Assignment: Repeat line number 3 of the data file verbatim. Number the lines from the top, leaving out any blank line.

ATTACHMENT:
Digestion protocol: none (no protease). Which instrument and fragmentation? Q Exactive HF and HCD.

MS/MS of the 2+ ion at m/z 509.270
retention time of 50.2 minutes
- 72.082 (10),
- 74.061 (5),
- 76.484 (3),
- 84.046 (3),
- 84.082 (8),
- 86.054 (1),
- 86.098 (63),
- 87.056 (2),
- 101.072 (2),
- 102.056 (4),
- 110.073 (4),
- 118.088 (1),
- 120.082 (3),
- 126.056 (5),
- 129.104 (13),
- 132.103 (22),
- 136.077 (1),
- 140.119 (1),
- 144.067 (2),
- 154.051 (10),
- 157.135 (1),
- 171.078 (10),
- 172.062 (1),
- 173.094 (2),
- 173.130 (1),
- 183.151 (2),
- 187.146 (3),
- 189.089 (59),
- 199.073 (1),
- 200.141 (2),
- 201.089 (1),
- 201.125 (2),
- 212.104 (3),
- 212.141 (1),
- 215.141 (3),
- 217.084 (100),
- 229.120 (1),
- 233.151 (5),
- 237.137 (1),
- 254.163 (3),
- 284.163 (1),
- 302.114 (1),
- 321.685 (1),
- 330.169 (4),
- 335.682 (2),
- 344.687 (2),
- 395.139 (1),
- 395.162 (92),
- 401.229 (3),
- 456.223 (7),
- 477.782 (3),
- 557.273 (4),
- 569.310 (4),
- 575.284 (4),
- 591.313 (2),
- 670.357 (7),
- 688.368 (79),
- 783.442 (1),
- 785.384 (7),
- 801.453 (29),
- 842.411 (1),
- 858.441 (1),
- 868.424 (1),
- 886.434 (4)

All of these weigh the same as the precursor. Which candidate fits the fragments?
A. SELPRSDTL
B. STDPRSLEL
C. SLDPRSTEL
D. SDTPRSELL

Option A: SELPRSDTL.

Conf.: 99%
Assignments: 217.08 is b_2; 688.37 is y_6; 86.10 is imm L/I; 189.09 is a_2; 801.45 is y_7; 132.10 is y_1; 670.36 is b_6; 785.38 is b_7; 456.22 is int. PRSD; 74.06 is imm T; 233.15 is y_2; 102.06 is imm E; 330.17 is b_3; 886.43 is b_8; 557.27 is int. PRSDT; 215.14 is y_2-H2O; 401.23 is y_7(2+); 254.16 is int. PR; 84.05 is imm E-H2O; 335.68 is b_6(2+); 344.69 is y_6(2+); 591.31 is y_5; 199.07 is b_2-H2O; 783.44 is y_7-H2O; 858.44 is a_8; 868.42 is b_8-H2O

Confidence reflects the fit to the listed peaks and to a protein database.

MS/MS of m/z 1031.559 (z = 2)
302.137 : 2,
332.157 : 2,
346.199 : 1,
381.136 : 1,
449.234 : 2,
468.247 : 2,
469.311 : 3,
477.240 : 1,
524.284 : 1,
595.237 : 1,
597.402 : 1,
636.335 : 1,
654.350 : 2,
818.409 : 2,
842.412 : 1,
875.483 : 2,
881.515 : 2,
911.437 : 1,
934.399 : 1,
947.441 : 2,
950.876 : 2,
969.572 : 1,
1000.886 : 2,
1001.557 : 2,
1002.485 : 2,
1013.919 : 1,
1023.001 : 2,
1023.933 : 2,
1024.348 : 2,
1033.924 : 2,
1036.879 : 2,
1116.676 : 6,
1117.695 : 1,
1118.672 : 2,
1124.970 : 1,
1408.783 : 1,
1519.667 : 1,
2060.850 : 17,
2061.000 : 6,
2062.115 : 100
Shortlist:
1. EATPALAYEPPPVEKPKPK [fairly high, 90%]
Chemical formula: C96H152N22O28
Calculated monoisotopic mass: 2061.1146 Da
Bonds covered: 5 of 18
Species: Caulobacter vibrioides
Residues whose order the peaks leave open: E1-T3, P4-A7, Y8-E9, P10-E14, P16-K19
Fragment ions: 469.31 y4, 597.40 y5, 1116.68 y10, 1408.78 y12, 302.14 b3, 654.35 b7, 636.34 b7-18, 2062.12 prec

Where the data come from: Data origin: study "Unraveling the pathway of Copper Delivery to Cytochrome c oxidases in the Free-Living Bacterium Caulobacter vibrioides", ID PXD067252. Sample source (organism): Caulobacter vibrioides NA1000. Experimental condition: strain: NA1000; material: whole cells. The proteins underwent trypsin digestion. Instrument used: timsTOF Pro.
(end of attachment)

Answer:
retention time of 50.2 minutes